The Supreme Court has confirmed that the current Employment Tribunal fee structure is unlawful and discriminatory, agreeing with Unison’s argument that it restricted individual’s legal right to access to justice, particularly for lower paid workers
Since 2013, most people wanting to pursue workplace disputes – in relation to matters such as unfair dismissal, discrimination and non-payment of wages – have been required to pay fees of up to £1,200 in order for their claim to be heard.
Fee rates are split into two levels, with more simple claims attracting a lower fee, and what were deemed more complex matters (including claims for discrimination) being subject to higher fees.
The aims of the introduction of tribunal fees was to pass some of the cost of the tribunal system from the taxpayer to people making claims, and to reduce the number of “nuisance” claims being brought by opportunist workers hoping for a settlement.
Reports have suggested that the initial introduction of the employment tribunal fees contributed to around a 70-80 per cent reduction in claims being brought, which was seen as concerning by unions and some politicians.
The Court also accepted Unison’s complaint that the system is inherently sexist.
It is, undoubtedly, unfair against women, who bring a higher proportion of discrimination claims for gender and pregnancy related reasons.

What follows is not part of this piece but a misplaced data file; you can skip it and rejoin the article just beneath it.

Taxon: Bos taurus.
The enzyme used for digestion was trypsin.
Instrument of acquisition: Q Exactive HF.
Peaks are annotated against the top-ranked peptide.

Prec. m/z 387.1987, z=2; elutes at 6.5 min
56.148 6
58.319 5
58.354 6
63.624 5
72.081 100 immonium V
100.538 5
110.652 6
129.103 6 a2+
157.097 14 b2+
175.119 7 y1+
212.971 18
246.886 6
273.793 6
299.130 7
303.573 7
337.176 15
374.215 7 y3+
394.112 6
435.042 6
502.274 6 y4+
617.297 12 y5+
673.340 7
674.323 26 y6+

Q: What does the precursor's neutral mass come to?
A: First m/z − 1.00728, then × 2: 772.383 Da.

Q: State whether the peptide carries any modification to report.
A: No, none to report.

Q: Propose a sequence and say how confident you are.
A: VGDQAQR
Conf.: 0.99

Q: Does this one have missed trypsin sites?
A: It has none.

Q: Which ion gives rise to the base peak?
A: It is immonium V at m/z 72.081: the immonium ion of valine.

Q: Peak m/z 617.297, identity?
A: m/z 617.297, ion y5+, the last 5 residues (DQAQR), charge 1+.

As discrimination claims attracted the higher level of fee, Unison argued that, as a group, women were disproportionately disadvantaged by the tribunal fee system.
The Court agreed. And while the ruling is important for all workers who wish to bring claims against their employers, it is a landmark decision in terms of gender equality in the workplace.
This is a huge decision both legally and politically, and one of the strongest examples of the court system being willing to limit the government’s power to pass laws.
As well as overhauling the tribunal process, and ameliorating the ability for members of the public to bring claims, this will also likely result in a significant hit on the court system’s coffers. Especially so, given that it has been confirmed that fees already paid are to be reimbursed – estimated to cost the taxpayer a whopping £30m.
Although this is an important result for Unison – and for employees’ rights generally – it may not result in a total abolition of the tribunal fees regime.
The government has initially confirmed its intention to immediately stop charging fees. However, it is possible that the government will use the guidance provided by the court to set out proposals for a fairer, lawful fee structure, which should be cheaper for individuals, significantly reducing the negative impact the fees on claims bring.
In the meantime, the ruling will unequivocally result in an uptick in claims, which will be welcomed by those who consider tribunal fees to restrict fair access to justice.